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SERMON XVI.—An Extract from,-By Rev. R. WATSON
SERMON XV.-By Rev. J. E. BEAUMONT.
SERMON XVII.—By Rev. B. F. LAMBORD.
SERMON,-Extract from-By Rev. J. STANLEY.
SERMON XIX.-By Rev. PETER JONES.
SERMON XX.-By Rev. PETER JONES.
SERMON XXII.—By Rev. JABEZ Bunting, A. M.
SERMON,-Extract from-By Rev. ADAM CLARKE.
SERMON XXI.-By Rev. D. FILLMORE.
On Christian Perfection
BY REV. SAMUEL LUCKEY, D. D.
AN ENCOURAGEMENT TO FAITHFULNESS IN RECLAIMING THOSE WHO HAVE ERRED FROM THE TRUTH.
JAMES V. 19, 20.
Brethren, if any of you do err from the truth, and one convert him; let him know, that he which converteth the sinner from the error of his way shall save a soul from death, and shall hide a multitude of sins.
THE term sinner, in this text, evidently means one who has known the way of the Lord, and, in a degree, backslidden from him, and to convert the sinner from the error of his way,' is to exert an influence which shall be successful in his recovery from his wanderings. As a motive to influence us in this good work, it is declared, 'that he which converteth the sinner from the error of his way shall save a soul from death, and shall hide a multitude of sins.' How vast then is the consideration to induce us to endeavor the conversion of many !
1. WE STATE, AS OUR FIRST PROPOSITION, THAT THERE IS A POSSIBILITY AND DANGER OF BACKSLIDING FROM GOD.
I do not design in discussing this proposition to enter into a formal defence of the doctrine it involves, but shall assume the truth of it as evident from the language of the text. I will only remark, that by a possibility and danger of backsliding, I mean a possibility and danger of so backsliding, as finally to lose our souls. If I am correct in supposing that the term 'sinner means backslider,' which accords with the views of the most approved expounders of the text, it is evident that his apostacy may be final, or to convert him from the error of his way would not be to save a soul from death,' in the sense of the term as it is here used.
The practical use to be made of this subject is, to encourage that labor of love toward those who show signs of wandering from the right way, which will be most likely to rescue them from final ruin. In order to this, it is important to inquire into some of the principal causes of backsliding, and the circumstances which usually attend it in its various degrees.
I say those who show signs of wandering from the right way, because the language of the text obviously refers to those who are under the watch-care of their brethren, rather than those who have been 'led forth with the workers of iniquity,' and excluded from the communion of the saints.' 6 This thought is of importance in directing us with respect to the proper time, as well as the manner, of performing the duty suggested in the text.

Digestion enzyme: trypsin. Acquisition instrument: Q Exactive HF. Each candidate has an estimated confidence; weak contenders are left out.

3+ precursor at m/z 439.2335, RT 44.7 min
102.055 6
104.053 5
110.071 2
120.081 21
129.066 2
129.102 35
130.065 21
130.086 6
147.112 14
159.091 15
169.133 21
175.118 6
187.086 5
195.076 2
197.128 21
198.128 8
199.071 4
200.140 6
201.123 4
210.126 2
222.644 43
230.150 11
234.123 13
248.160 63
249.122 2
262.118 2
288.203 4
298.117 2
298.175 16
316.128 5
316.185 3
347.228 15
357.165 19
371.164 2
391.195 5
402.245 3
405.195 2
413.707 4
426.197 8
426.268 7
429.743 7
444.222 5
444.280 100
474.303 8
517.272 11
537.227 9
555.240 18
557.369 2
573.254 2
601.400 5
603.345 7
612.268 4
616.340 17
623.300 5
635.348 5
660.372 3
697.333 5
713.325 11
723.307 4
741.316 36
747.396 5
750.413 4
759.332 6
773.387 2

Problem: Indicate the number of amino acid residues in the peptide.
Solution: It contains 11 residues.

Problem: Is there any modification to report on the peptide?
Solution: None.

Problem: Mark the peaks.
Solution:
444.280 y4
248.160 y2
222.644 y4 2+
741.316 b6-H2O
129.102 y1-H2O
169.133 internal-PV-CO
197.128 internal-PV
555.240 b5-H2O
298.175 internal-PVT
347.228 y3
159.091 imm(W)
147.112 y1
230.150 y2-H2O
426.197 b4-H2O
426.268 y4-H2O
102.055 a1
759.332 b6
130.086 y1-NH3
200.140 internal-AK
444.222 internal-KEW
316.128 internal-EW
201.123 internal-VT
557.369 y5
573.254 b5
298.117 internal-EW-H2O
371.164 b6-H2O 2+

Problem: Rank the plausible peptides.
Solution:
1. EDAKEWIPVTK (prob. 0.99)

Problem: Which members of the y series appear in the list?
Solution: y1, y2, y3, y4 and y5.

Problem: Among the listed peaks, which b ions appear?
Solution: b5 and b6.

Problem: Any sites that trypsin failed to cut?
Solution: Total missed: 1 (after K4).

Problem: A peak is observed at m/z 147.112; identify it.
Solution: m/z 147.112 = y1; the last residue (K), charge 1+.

1. The apostle evidently had his eye upon a state of society, growing out of the prevalence of backslidings, alike derogatory to the honor of religion, and detrimental to its prosperity. Such a state of society it appears has existed, and, indeed, did exist at a very early period after churches began to be planted by the first publishers of the gospel. Of this we are assured by consulting the revelation made through the Apostle John to the seven churches in Asia Minor. To one of these the Searcher of hearts said, 'I have somewhat against thee, because thou hast left thy first love.' To another, I have a few things against thee, because thou hast there them that hold the doctrine of Balaam, who taught Balak to cast a stumbling-block before the children of Israel-also them that hold the doctrine of the Nicolaitanes, which thing I hate! In the same manner a third was thus reproved:- Notwithstanding, I have a few things against thee, because thou sufferest that woman Jezebel, which calleth herself a prophetess, to teach and seduce my servants.' A fourth was accused of having a name that they lived,' while they were 'dead;' and a fifth, of boasting that they were 'rich, and increased in goods, and had need of nothing,' while at the same time they knew not that they were wretched, and miserable, and poor, and blind, and naked."
Very similar language is employed by the Apostles. Thus, in the epistle to the Romans, their mutual animosities, in which they indulged too freely, are constantly held up in the language of severe and just reproof; and in conclusion, the writer said, "Now I beseech you, brethren, mark them which cause divisions, contrary to the doctrine which ye have learned; and avoid them.' Also to the Corinthians he said, 'It hath been declared unto me of you, my brethren, that there are contentions among you.'- Every one of you saith, I am of Paul; and I of Apollos; and I of Cephas; and I of Christ.' Hence he proceeded to add, Whereas there is among you envying, and strife, and divisions, are ye not carnal, and walk as men?' Hence also in his second epistle to this church he said, 'I fear, lest when I come, I shall not find you such as I would, and that I shall be found unto you such as ye would not; lest there be debates, envyings, wraths, strifes, backbitings, whisperings, swellings, tumults; and lest, when I come again, God will humble me among you, and that I shall bewail many that have sinned already.' To the Galatian church the same Apostle said, 'I stand in doubt of you.' 'Where is the blessedness ye spake of? Who hath bewitched you, that ye should not obey the truth? Are ye so foolish?'